From Laramie Boomerang
When Julie Sellers is in a courtroom, she’s oftentimes thinking in two languages.
For nearly 10 years, Sellers has been a courtroom translator, providing an impartial voice for Spanish — speaking people who do not have the English language skills necessary to follow the proceedings of court.
It’s not easy — while many people are knowledgeable in more than one language, it’s often Sellers’ duty to translate English to Spanish — and vice versa — simultaneously. This means forever being on the edge of overwhelmed — Sellers explained that to many people, the feeling of perpetually being behind in their translation can be too much.
“Just because you speak some or even a lot of both languages doesn’t mean you have the skills to be an interpreter,” Sellers said. “I found that I did; I was able to stay calm, and that’s one of the things when people first start — especially with simultaneous interpreting — they just freak out because you’re five words behind, and you always feel like you’re never going to be able to cover everything, to remember everything and have the words come out correctly.”
Recently Sellers completed a rigorous course in order to become a federally certified court interpreter — a course that Sellers said has only a 10 percent pass rate. Although Sellers has been translating in Wyoming for years — the Equality State has no certification requirements for court interpreters — her federal certification now means that she can serve as a translator in any federal case, all of which require the use of a certified translator.
“I can be called anywhere there is a federal trial, that could be here in Wyoming or elsewhere. As far as I know there are no other federally certified interpreters in the state of Wyoming so they’ve been having to call people in, mostly from Colorado but they’ve also flown people in from places like Miami,” Sellers said.
Translating for a court means understanding a veritable cornucopia of languages within languages — everything from national to regional slang, Spanish equivalents of legal terms, and everything else from weapons and drug terminology to the tiniest parts on an automobile.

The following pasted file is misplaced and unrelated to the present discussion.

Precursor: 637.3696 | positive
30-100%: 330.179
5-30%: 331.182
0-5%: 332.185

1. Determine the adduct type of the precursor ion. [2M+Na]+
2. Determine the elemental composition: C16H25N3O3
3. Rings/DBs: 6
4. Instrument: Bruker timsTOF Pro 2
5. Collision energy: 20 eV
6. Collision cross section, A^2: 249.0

“I knew a surprising amount of weapons terminology, partly because I grew up on a farm in Kansas so I’ve shot,” Sellers said. “But there are other things that were less familiar to me, like intricate vehicle parts. I’ve had to crawl under our truck before so I could look at things and better remember them.”
But being a successful court interpreter means more than just having a seemingly endless knowledge of a second language — it also means doing nothing more — and certainly nothing less — than translating languages. That means when a Spanish speaker asks Sellers what a legal term or phrase means, she immediately translates into English “What does that mean?”
“I absolutely, for the professional code of ethics, cannot offer advice or a legal opinion. I cannot do anything that would give an appearance of partiality,” Sellers explained. “That’s hard, especially in cases here where there may be no one else around who’s spoken Spanish to them since they either were arrested or had contact with the justice system. I’ve had families follow me out before, and I have to tell them, “I cannot talk to you.” It’s hard, because it comes across as rude but that’s the ethical code of the profession which, again, is why it’s important when lawyers or judges are looking for a translator that they have someone who is a professional.”
In that vein, Sellers said that she has been working with a number of local judges to get a more concrete interpreter policy installed in Wyoming.
“The state needs to have that for their own benefit and protection and also to make sure that anyone participating in the judicial system in this state can do so fully and fairly,” Sellers said.